Developed by VM Labs and originally called "Project X", the Nuon began as a concept for a stand alone console but instead became a built-in 3D enhancement technology for DVD players. It was intended to transform passive video playback into an interactive experience. Nuon devices can view DVDs like any standard DVD player, but they also play 3D video games and provide enhanced DVD navigational elements like zoom and smooth scanning during regular DVD playback.
Nuon was released in early 2000, but the technology was not well received and faded quickly from retail shelves. In about a year, VM Labs filed for bankruptcy. The Nuon technology was sold to Genesis Microchip, where development ceased after July 2002. The Toshiba SD-2300 was the first DVD player to use NUON technology which increased the price about $100 more than comparable players. Marketing games to the movie audience ultimately ended up being a mistake. Sony's PS2 launched and gave gamers the ability to watch DVDs on the console. This seemed to be the formula for success.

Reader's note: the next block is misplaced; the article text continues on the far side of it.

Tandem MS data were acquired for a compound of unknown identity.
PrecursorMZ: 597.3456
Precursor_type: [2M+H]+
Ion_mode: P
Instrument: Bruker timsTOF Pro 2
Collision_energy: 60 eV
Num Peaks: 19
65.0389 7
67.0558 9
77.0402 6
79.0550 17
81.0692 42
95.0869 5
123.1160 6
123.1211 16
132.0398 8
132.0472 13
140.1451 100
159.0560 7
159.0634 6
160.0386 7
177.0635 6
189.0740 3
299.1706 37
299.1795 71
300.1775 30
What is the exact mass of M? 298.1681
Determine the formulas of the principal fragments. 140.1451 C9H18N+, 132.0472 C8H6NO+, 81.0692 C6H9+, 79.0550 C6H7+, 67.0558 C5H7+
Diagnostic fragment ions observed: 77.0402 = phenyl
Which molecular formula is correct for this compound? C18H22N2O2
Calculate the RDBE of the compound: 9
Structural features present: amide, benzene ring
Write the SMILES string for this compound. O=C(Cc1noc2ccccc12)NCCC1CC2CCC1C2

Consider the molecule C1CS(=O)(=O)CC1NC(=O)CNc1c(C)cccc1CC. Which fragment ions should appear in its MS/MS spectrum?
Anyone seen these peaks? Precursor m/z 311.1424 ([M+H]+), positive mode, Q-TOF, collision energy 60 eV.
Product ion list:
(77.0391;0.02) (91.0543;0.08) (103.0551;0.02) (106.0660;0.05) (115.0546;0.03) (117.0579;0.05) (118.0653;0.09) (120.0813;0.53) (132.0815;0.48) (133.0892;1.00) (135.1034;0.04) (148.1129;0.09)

Logitech Nuon Controller Images
Nuon game controller by Logitech in original packaging.
Top view of this Nuon game controller by Logitech.
Side view of the Nuon game controller by Logitech. Many of the game controllers functions replicate many of the DVD remote control's features like opening the drawer, viewing the menu or navigating through movie chapters.
Closer view of the Nuon game controller's button & stick layout. You can also see the shoulder buttons at the top.
Front view of the Nuon game controller.
Bottom of the Nuon game controller showing the FCC info.
The D-pad and analog stick on the left side of the Nuon controller.
The control buttons on the right side of the Nuon controller are in 2 groups. They have the standard A and B buttons, but the four buttons above are arranged by compass points and collectively referred to as the C buttons. These are used for altering camera angles.
The shoulder button on the front of the Nuon controller. These buttons have very little travel and feel as though they are connected to small micro switches. They give off a clicking sound when depressed - a sound you rarely hear from a game controller.
The connection plug on the Nuon controller.
Demonstration illustration from the Logitech Nuon controller manual.